This week’s roundtable.

It was proven beyond all doubt today that you can tweet and talk at the same time on the Daily Circuit’s Friday Roundtable.

I was on it today along with Lars Leafblad, principal with Keystone Search, an executive search firm; and Kyle Tran Myhre, also known as “Guante,” a hip-hop performer and two-time national poetry slam champion.

The main topics were the killing of Trayvon Martin, and employers who demand the Facebook passwords of job applicants. We never got around to the question before the Supreme Court this week about whether mandatory life sentences should be imposed on juveniles who commit murders. But scroll back through the week and you can read plenty about that particular issue.

Update 4:52 p.m. David Kearsley sent in this comment about the program and gave us permission to reprint his message:

Perhaps if the MPR News staff was not almost completely bereft of non-Caucasian “on-air” and production team talent, you wouldn’t have to trot out people like “hip hop artst” Kyle Tran Myhre (or gospel/blues singer Jearlyn Steele) in order to have an African-American voice available, as you endeavor to cover stories such as the Trayvon Martin case, among others.

Talented and insightful as he might be, Mr. Myhre is not a journalist, and I for one am pretty sick and tired of the “Minnesota nice” apartheid system in place at MPR News. I’ve been in the MPR building multiple times, and I’ve been examining the list of “MPR People” on this website, in order to get a feeling for how many African-Americans work on the MPR News production staff. So far I’ve come up empty. We won’t even talk about the “on-air” news situation.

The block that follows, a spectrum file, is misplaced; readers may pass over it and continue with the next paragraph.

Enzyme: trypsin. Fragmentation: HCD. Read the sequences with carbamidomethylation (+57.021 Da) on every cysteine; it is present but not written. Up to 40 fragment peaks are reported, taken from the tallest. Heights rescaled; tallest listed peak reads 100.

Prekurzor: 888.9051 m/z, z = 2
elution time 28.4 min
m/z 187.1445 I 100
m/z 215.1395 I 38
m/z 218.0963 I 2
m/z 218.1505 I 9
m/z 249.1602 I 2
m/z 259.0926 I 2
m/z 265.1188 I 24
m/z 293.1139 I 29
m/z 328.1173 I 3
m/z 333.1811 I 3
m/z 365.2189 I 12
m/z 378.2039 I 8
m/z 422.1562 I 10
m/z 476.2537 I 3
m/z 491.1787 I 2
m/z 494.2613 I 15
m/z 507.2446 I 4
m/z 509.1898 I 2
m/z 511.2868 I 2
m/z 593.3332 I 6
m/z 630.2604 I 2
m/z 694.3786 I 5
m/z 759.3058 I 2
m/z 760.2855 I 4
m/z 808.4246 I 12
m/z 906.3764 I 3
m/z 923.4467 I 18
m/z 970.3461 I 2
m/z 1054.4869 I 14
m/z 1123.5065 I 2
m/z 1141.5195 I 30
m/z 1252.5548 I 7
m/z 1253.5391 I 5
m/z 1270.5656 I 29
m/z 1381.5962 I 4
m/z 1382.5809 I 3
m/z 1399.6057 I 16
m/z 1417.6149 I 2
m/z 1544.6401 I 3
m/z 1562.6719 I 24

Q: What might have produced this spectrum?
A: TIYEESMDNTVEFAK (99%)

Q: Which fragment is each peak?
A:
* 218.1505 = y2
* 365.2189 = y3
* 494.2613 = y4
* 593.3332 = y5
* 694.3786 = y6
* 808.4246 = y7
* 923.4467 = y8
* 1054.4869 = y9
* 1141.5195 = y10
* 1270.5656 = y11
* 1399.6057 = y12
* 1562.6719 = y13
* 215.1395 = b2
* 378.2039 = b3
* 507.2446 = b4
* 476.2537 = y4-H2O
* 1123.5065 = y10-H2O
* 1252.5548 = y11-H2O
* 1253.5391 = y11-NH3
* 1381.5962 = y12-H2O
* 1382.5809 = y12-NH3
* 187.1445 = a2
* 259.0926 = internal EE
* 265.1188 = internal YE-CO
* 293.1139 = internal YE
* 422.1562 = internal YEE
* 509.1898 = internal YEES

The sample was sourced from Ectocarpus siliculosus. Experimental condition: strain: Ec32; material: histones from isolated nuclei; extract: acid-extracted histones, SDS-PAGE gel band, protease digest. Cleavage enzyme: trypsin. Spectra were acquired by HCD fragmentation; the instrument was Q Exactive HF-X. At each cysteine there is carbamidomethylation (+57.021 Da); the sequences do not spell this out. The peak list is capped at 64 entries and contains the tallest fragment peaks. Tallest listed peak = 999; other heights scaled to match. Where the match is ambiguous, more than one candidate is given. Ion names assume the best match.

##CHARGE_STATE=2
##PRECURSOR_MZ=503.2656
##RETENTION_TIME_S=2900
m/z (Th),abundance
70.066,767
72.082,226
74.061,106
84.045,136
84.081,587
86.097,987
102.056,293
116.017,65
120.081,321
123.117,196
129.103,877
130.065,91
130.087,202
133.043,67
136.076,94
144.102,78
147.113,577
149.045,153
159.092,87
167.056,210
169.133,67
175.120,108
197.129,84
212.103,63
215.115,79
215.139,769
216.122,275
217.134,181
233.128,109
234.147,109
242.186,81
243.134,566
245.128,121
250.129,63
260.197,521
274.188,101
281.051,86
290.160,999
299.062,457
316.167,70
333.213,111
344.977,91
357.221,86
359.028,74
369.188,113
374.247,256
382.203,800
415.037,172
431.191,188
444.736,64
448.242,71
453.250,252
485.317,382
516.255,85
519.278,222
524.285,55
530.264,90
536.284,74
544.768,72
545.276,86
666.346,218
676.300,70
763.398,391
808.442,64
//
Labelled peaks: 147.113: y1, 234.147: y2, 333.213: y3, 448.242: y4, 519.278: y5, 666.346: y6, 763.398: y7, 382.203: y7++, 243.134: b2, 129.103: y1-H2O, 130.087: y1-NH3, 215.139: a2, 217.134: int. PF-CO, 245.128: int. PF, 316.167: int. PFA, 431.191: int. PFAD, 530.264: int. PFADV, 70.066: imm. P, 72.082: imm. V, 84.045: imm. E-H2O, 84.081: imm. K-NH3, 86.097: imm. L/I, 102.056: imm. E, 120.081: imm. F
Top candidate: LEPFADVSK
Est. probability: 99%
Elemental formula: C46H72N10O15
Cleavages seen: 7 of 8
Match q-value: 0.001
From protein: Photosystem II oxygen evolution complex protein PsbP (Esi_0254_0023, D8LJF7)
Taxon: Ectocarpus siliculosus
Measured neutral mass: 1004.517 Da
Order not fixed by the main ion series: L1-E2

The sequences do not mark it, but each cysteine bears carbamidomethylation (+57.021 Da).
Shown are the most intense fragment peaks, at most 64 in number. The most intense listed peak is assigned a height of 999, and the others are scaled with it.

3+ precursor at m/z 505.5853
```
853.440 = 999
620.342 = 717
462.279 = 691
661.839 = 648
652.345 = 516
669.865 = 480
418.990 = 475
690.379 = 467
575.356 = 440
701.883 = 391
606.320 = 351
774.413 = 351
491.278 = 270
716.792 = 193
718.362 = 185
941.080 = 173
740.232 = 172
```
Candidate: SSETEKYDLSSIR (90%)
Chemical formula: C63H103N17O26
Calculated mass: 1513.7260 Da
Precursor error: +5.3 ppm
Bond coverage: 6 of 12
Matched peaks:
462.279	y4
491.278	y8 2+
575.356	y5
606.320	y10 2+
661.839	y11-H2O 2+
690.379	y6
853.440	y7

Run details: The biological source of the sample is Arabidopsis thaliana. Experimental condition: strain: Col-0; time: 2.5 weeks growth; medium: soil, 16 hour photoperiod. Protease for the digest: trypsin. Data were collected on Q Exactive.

• Jeanne

    I think to some extent Mr. Kearsley has a point. And I don’t think his observation is limited to MPR News staff, it could be said about a number of organizations and companies throughout Minnesota. I remember sitting in a training about board recruitment for nonprofits. The suggestion is you recruit board members from your at-large membership. Someone asked about trying achieve diversity on their board and the trainer said, “You won’t ever achieve diversity on your board if you don’t have it within your membership.” Of course, the next logical question was how to achieve diversity and the answer was you make a concerted and conscious effort to do so; you do more than say “I tried” and throw up your hands.

    With that I’ll also say I think people don’t go where they don’t see people like themselves. Years ago I wanted to go into sports reporting, but saw no women there, so the very simple message I got was “we don’t need you here.” And I’d say that the demographics amongst sports reporters has changed very little over the years. What’s very sad about that is you’ve potentially eliminated wonderful talent based simply on your own biases.

  • allie

    You know, I thought something very similar last week. I love MPR, and have been a member for the last 10 years–since just after high school. But I would LOVE to see (or, erm, “hear”) more diversity in reporting staff.

    That being said, I appreciate that despite what I perceive a lack of staff diversity, that MPR tries its best and really does stay ahead of the curve on covering issues having to do with race.

  • Bob Collins

    The question of diversity in newsrooms is always an interesting one. I’m on the side of the need for more diverse class over race. For example, more homeless or poor reporters would be more helpful in terms of WHY you want diversity than a racial/ethnic divide. It would change the content significantly.

  • Speaking out for lucy

    Bob, what does a homeless reporter wear to work?